Since he has taken office, Trump has made every effort to silence those who disagree with him. He claims mainstream media outlets like CNN and the New York Times are spreading “fake news” and argues that citizens protesting against him are being paid to do so. For students looking to stay informed and express their views, it can be hard to know what to do about these threats to the First Amendment. The Gavel spoke with Boston College professors to hear their thoughts on these issues and discuss what citizens, and students in particular, should be doing in response.
Professor Martha Bayles recently wrote an article for The Boston Globe in which she discussed the threat facing the media today. Both in her article and in talking to The Gavel, she took a step back from President Trump to examine the greater issues at play.
Says Bayles, “The problem we have with our news media set the stage for Mr. Trump and allowed him to do what he does...if he went away everything wouldn’t be fine.”
She points out that in a time where many Americans don’t believe the media is credible and honest, it can be hard for independent news sources to maintain the readership and the revenue they need. She argues, “The independence and integrity of journalism and its credibility, which is crucial, is all very fragile because even in this country it’s unclear how this type of journalism will sustain itself.”
When it comes to BC’s campus, the professors were in agreement that students should seek the true and objective information by staying up-to-date with credible, independent media.
To Bayles, this means that young people should take a step back from their social media feeds and familiarize themselves with long-established media outlets.
She believes that “for young people, it’s important to know what you’re reading and become familiar with the legacy media, the major newspapers, and have a certain regard for the legacy media because they know what they’re doing.”
Professor Brett Ingram gave similar advice, suggesting that “students should spend at least 20-30 minutes a day reading the front pages of reputable and rigorously researched news sources such as The New York Times and The Boston Globe, both of which are available for free, every day, all over campus.”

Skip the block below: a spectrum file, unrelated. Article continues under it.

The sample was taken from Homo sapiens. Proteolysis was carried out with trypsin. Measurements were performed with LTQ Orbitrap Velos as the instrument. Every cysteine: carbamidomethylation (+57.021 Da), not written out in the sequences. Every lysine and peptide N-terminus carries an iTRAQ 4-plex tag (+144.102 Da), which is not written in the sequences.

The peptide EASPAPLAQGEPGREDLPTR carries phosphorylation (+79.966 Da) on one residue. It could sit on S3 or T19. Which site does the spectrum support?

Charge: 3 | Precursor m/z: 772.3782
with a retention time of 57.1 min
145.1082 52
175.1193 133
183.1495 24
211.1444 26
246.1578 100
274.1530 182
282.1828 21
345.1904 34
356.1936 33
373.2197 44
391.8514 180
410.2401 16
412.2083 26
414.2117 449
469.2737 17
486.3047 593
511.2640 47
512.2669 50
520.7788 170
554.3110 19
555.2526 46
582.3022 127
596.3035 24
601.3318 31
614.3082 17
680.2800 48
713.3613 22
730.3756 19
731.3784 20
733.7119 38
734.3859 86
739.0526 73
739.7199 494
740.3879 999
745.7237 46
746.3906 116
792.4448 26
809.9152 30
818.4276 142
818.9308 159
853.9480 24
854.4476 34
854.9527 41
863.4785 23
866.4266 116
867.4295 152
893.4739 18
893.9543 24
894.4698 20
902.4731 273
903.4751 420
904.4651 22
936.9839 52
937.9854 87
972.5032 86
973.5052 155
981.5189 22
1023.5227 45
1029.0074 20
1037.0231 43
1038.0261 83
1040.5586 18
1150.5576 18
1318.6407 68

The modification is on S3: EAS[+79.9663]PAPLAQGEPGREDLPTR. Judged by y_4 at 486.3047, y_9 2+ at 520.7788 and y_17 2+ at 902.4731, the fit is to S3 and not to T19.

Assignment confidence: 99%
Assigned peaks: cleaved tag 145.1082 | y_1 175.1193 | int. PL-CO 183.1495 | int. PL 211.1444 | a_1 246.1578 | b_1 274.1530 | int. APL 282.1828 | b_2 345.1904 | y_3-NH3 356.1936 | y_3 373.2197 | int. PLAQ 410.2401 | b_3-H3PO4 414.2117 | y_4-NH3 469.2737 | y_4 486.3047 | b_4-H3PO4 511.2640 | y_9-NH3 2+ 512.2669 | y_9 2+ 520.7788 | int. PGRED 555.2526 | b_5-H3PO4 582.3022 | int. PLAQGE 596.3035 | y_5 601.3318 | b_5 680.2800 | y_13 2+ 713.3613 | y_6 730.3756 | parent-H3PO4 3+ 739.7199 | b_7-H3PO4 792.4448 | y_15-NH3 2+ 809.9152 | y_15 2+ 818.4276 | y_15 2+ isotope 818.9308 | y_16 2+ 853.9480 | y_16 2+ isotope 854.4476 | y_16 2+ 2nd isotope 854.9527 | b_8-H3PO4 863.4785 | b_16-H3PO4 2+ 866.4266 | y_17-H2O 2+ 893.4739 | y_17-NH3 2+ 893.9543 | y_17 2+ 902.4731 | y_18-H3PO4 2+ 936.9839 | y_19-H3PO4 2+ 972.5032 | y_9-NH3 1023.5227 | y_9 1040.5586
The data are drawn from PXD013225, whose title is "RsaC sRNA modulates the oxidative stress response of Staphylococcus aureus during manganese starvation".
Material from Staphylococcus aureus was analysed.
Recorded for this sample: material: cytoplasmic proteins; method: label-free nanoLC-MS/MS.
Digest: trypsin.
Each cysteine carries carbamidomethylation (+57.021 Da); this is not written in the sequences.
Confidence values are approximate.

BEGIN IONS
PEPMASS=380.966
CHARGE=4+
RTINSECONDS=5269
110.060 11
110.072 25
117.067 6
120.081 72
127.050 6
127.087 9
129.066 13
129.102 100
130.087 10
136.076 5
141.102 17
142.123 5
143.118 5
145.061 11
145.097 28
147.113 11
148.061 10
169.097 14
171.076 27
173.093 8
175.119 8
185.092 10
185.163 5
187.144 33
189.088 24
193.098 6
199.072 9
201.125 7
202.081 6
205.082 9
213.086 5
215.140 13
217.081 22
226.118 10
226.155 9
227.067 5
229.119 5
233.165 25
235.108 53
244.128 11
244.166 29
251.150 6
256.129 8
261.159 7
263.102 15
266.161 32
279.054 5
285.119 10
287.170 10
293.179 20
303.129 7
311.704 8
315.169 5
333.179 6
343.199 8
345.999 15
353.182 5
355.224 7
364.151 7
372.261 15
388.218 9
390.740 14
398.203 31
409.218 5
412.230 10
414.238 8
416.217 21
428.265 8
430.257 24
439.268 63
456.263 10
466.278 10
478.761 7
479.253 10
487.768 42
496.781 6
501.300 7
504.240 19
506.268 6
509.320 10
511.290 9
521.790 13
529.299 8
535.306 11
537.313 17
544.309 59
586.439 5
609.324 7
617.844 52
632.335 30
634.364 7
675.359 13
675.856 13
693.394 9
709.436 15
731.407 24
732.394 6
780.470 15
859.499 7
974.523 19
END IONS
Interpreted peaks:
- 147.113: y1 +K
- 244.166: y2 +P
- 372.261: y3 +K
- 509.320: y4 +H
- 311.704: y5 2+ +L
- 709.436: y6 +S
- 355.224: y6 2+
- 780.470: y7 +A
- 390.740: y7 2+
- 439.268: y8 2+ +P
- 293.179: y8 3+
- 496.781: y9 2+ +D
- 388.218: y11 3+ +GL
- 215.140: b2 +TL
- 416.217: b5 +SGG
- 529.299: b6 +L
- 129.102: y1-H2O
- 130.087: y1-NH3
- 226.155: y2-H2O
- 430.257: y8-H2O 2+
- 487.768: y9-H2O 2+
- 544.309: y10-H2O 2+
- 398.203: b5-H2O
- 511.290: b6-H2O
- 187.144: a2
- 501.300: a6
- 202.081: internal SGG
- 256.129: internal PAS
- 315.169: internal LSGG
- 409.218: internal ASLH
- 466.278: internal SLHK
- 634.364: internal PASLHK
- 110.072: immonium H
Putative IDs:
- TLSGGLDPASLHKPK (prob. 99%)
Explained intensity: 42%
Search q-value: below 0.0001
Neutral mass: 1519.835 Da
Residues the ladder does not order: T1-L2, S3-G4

Professor Marcus Breen summarizes the issue well, asserting that “students and the general public can do what all well-educated citizens should do, seek the truth, explore the range of options for news and information sources and not be cowered by bullies whose currency is a perverse amalgam of fear, uncertainty and chaos.”
As students search for credible information from the free press, the issue of free speech must also be addressed.
In recent weeks, freedom of speech has been a hotly contested topic on college campuses. At UC Berkeley and Middlebury College, far-right writers set to speak on campus were met with violent protests, ultimately forcing their scheduled events to be cancelled.
These protests occurred based on the belief that those with hateful and bigoted opinions should have no platform to speak on an inclusive college campus. While it’s extremely important not to condone hateful views, a strong argument can be made that hearing all points of view, even contentious ones, is necessary to a productive dialogue. As protesters silence unpopular opinions like these, others feel justified in doing the same. As a result, the political situation becomes even more polarized on campuses and throughout the country, and citizens’ rights to freedom of speech are increasingly suppressed.
Professors Brett Ingram and Ken Kersch stress that this hostile political climate must be countered with constructive debate on both sides of the aisle.
Says Ingram, “I'm deeply concerned that students and professors may begin to shy away from direct engagement with sensitive topics, and instead seek refuge in the safety of their partisan camps, for fear that uttering the wrong word or opinion will get them ostracized, punished, or fired.”
Kersch echoes Ingram’s remarks, saying that “students and faculty should recommit themselves to open and productive political and intellectual dialogue.”
With a tinge of optimism, he adds, “If they can do that, the nation’s loss may at least be the campus’s gain.”
According to Breen, “The threat to free speech is really only that, a threat. There is no reason to cower in front of a threat such as the one to free speech.” On a college campus, this means respecting other’s rights to express their views even when their views are unpopular ones.
Ultimately, students can fight for First Amendment rights on a local level, by seeking true and credible information from reliable news sources and engaging in productive dialogues, even with those they disagree with. While Trump’s actions may call these fundamental rights into question, ensuring that they are upheld in institutions of learning and intellectual conversation, such as BC, is a major step in the right direction.